“TOLKIEN” — 4 stars — Nicholas Hoult, Lily Collins, Colm Meaney, Derek Jacobi; PG-13 (sequences of war violence); in general release; running time: 112 minutes
SALT LAKE CITY — You don’t have to be a “Lord of the Rings” fan to appreciate Dome Karukoski’s excellent “Tolkien,” but fans of J.R.R. Tolkien’s fantasy novels and films will especially appreciate this sharp biographical effort that provides insights into one of the 20th century’s most beloved authors.
Karukoski’s film toggles between two critical periods in Tolkien’s life, setting the stage for the creation of the novels that would define his career. The “contemporary” narrative takes place during the author’s service in World War I, as Tolkien (Nicholas Hoult) battles his way through the chaos of the Western Front to locate a childhood friend who has gone missing in action.
Flashbacks from those scenes recount Tolkien’s childhood and adolescence, which was marked by the death of his parents and the forming of new bonds with a group of kindred spirits in prep school. In the trenches of World War I, we see the foreshadowing of the epic quest Tolkien’s characters would make through the three "Lord of the Rings" novels, and in the flashbacks, we see the highs and lows of a life that would inform that fictional journey.
In scenes that are succinct and insightful, we see Tolkien’s mother (Laura Donnelly) reading and performing for him and his younger brother as children. After her untimely death, the boys are brought into the care of a patron named Mrs. Faulkner (Pam Ferris), who houses a number of local orphans. Here Tolkien meets Edith Bratt (Lily Collins), an aspiring pianist who proves to be the love of his life.
At school, a jealous rivalry blossoms into an enduring friendship as Tolkien joins forces with a trio of classmates, including a bright young poet named Geoffrey Smith (Anthony Boyle). As the young men challenge each other intellectually and push forward into their chosen careers — Tolkien eventually winds up at Oxford studying linguistics — their deepening bonds mirror the relationship Tolkien builds with Edith.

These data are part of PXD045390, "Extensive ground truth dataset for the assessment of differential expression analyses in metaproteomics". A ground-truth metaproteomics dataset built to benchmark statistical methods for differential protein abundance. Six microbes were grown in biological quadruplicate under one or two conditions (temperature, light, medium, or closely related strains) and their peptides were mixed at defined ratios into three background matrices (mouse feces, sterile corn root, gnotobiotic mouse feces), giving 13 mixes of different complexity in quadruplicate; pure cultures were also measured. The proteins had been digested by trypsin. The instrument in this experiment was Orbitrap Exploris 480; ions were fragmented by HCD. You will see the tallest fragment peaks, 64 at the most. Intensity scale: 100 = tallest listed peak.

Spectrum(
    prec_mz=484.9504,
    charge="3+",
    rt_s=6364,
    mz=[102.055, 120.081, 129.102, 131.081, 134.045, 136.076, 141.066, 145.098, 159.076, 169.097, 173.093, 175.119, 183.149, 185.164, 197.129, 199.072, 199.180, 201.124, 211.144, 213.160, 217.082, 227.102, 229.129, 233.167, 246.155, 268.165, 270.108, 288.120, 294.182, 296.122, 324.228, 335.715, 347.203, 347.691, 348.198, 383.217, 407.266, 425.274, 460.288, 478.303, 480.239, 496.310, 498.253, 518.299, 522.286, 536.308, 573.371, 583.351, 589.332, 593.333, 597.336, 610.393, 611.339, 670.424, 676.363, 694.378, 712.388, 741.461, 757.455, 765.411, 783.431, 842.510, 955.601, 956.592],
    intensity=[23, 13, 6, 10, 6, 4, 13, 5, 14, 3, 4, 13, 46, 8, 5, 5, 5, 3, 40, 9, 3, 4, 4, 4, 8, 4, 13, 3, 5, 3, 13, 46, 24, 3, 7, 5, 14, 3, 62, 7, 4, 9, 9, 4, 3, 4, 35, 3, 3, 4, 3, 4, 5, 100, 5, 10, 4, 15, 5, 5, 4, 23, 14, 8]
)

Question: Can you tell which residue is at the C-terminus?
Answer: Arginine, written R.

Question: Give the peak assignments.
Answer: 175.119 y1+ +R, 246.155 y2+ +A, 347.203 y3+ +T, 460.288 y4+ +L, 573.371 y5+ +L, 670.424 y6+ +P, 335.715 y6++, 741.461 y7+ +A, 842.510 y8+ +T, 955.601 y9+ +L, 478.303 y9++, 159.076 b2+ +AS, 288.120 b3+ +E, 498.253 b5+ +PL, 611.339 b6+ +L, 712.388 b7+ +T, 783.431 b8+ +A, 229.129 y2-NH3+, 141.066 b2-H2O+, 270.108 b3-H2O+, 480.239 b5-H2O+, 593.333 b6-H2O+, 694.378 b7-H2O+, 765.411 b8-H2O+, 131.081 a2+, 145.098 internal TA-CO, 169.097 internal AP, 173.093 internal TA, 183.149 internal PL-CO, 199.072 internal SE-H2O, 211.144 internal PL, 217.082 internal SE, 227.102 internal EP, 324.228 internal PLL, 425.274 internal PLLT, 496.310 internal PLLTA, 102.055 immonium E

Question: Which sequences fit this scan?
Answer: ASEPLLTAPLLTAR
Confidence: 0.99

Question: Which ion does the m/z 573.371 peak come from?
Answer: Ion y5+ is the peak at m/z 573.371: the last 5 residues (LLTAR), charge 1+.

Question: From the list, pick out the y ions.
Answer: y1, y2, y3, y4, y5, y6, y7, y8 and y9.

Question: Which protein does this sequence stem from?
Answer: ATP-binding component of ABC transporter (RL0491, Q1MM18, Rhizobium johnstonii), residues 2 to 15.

Along the way, Karukoski offers clear nods to the future novels (a soldier named Sam guides the officer Tolkien along the Western Front, for example), but the real strength of “Tolkien” is in the way it develops and explores those key relationships in the author’s life.
The romantic thread between Tolkien and Edith plays out with grace and is marked by some excellent scenes where Collins absolutely shines. Audiences may also appreciate how the thread with Tolkien’s classmates — which clearly foreshadows the core fellowship of the future "Rings" novels — echoes the spirit of “Dead Poets Society.”
At the same time, this drama-heavy period piece also employs some tactful and effective special effects to remind audiences that they are seeing the biopic of a fantasy author. While never as elaborate as the Peter Jackson films that would bring the novels to the screen, “Tolkien” nevertheless offers hints and flashes — sometimes only in shadow — that enhance the story without distracting from it. And the scenes that take place in the harsh reality of World War I are both subtle and haunting.
Overall, “Tolkien” is simply moving. It is well-written, well-performed and, unlike so many contemporary films, it allows its heartfelt messages to speak for themselves rather than use clunky dialogue to get the movie up on some kind of soapbox. For fans of J.R.R. Tolkien, it is a precious and worthy tribute; to non-fans, it still stands as a testament to the depth and endurance of true friendship.
Rating explained: “Tolkien” is rated PG-13 for adult themes, as well as some wartime violence and frightening imagery.